Most of the Team Viewer files that are extracted from WinDef.exe are legitimate files of Team Viewer version 11.0.64630.0:
However, the DLL msi.dll is not a legitimate Team Viewer file, but a malicious DLL which is loaded also as a result of DLL hijacking and takes advantage of the Windows DLL loading order. When the TeamViewer launcher, windef.exe, is executed, it finds the malicious msi.dll and loads it into memory. This malicious DLL is used to intercept different Team Viewer functions in order to hide the application window and send the session ID, password and system information to the configured C2:
As we can see in the screenshot, the self-explanatory parameters sent to the C2 are:
It is interesting to highlight that this same technique of collecting the connection and system information after deploying several legitimate Remote Administration Tools like Ammyy Admin or Remote Manipulator System (RMS) / Remote Utilities (RUT) was already seen from a group tied to Dridex several years ago.
The same group modified Ammyy Admin to permit concurrent connections to the machine, for example, and they were sending the connection credentials to a C2 controlled by the group. We cannot confirm that both attackers are the same, but there are indeed similarities in the modus operandi, tools and relations with Dridex.
Threat Actors using ServHelper
As reported by Proofpoint in January 2019, TA505 was the actor who started using ServHelper back in November 2018, mainly targeting financial institutions at that time. Originally, TA505 was described as a malware distribution network which was using the Necurs botnet to distribute different malware families, including Dridex and Locky. Both malware families are closely tied to the Dridex Group (split from the Business Club and tied to Gameover ZeuS or GOZ). Initially most analysts hypothesized that the Dridex Group used TA505 as malware distribution service.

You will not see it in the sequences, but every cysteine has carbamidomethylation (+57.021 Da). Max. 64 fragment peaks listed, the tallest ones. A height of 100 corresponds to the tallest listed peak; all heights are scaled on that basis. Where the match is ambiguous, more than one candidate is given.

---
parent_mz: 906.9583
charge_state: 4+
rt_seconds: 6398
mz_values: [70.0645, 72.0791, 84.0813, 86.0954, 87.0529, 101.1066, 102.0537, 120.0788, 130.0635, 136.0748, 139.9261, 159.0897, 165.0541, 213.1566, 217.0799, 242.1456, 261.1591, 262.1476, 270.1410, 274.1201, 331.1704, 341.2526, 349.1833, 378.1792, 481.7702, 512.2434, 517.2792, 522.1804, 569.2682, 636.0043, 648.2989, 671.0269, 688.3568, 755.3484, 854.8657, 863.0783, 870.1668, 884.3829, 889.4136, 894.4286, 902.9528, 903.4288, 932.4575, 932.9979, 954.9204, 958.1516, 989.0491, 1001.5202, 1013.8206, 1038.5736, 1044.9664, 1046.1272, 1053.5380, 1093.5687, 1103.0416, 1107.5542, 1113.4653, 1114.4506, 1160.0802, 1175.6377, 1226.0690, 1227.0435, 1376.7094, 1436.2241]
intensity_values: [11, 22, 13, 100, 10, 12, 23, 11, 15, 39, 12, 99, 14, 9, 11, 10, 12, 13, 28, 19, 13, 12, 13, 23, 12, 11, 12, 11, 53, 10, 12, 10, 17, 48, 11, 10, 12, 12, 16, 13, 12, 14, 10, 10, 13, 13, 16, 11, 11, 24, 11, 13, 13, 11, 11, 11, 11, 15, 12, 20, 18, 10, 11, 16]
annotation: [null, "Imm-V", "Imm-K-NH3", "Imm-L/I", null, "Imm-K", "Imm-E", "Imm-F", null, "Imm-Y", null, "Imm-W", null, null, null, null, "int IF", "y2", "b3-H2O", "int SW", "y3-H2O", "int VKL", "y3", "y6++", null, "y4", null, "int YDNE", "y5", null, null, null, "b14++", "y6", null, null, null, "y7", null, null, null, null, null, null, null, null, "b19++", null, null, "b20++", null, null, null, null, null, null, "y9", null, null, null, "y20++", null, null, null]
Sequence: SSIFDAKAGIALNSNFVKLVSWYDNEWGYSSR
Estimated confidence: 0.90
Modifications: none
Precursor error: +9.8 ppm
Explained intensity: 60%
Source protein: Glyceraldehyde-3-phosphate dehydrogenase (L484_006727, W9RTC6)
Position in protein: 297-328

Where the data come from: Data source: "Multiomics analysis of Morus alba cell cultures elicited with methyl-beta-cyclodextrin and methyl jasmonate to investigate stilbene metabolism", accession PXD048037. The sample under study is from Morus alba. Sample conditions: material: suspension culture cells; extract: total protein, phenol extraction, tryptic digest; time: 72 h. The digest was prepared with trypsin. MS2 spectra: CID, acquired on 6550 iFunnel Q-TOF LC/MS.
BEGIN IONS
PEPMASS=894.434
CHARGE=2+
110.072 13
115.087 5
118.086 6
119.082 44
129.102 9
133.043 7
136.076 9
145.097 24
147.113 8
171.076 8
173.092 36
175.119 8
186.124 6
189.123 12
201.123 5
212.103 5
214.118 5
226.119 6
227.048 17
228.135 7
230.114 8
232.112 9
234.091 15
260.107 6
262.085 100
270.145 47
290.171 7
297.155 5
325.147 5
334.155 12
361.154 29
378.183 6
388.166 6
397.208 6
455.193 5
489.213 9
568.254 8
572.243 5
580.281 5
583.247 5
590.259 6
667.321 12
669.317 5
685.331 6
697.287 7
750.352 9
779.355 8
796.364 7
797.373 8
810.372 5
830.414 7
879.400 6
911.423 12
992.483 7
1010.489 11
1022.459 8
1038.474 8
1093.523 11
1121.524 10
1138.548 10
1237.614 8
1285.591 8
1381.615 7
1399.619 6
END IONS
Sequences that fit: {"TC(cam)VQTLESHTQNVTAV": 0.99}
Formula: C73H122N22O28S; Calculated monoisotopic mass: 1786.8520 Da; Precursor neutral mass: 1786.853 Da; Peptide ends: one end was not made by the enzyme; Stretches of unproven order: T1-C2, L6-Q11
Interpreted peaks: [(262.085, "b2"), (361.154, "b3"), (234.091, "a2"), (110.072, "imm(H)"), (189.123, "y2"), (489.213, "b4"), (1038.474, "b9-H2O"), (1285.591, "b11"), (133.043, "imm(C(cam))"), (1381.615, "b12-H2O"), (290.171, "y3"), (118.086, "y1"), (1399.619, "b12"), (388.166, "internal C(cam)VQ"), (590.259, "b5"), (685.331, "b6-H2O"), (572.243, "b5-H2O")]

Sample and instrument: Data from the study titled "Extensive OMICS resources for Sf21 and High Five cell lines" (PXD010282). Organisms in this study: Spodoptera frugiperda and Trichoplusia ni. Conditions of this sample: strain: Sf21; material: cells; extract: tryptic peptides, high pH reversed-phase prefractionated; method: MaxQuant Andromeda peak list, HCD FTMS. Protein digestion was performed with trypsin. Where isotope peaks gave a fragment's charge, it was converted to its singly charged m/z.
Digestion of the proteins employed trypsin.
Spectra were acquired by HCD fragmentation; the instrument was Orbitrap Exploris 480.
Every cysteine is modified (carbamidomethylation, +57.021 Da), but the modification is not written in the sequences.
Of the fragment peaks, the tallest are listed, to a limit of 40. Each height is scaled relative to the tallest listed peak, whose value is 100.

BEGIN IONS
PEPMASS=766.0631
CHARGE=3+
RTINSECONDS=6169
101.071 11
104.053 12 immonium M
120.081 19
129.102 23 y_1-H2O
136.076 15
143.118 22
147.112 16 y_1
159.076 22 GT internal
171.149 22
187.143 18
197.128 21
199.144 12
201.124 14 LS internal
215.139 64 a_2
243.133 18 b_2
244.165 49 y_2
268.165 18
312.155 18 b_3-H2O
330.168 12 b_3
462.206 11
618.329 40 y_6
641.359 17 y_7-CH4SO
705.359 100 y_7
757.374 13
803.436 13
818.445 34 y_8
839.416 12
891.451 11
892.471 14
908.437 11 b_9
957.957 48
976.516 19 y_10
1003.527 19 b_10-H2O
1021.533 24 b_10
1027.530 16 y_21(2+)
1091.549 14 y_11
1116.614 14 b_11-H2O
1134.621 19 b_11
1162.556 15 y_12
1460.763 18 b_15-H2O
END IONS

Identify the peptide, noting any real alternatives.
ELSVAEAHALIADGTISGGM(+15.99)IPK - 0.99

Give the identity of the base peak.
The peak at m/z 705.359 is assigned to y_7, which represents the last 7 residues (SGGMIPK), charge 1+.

Following this thought process, we might imagine that a new group or a group related to the Dridex Group was using ServHelper to target banks worldwide. However, some researchers think that TA505 is the group behind ServHelper and there are no other affiliates managing the final payload. This is also a plausible hypothesis.
Blueliv’s take here is that it is quite likely that the group behind ServHelper is closely tied to the Dridex Group, or a spinoff, since neither theory is stronger than the other.
TA505 has been distributing ServHelper for several months now, but we have confirmed a decrease in its activity since 2019 overall. During those months we have seen TA505 deploying other malware families like Flawed Ammy or FlawedGrace and legitimate remote administrations tools like RMS / RUT or TeamViewer. The decrease in the use of ServHelper was seen at the same time as an increase in the use of SDBbot, but new samples were spotted again in recent days.
Some ServHelper botnets did not look like they were controlled by TA505 as they were distributed in a different way and used different back connect servers to create tunnels to the infected machines. Besides this, the ServHelper versions were older than those used by TA505. This suggests that it is likely that ServHelper is not exclusive to TA505. It is possible that other actors can access the source code, a leak of it or a malware kit in underground private communities.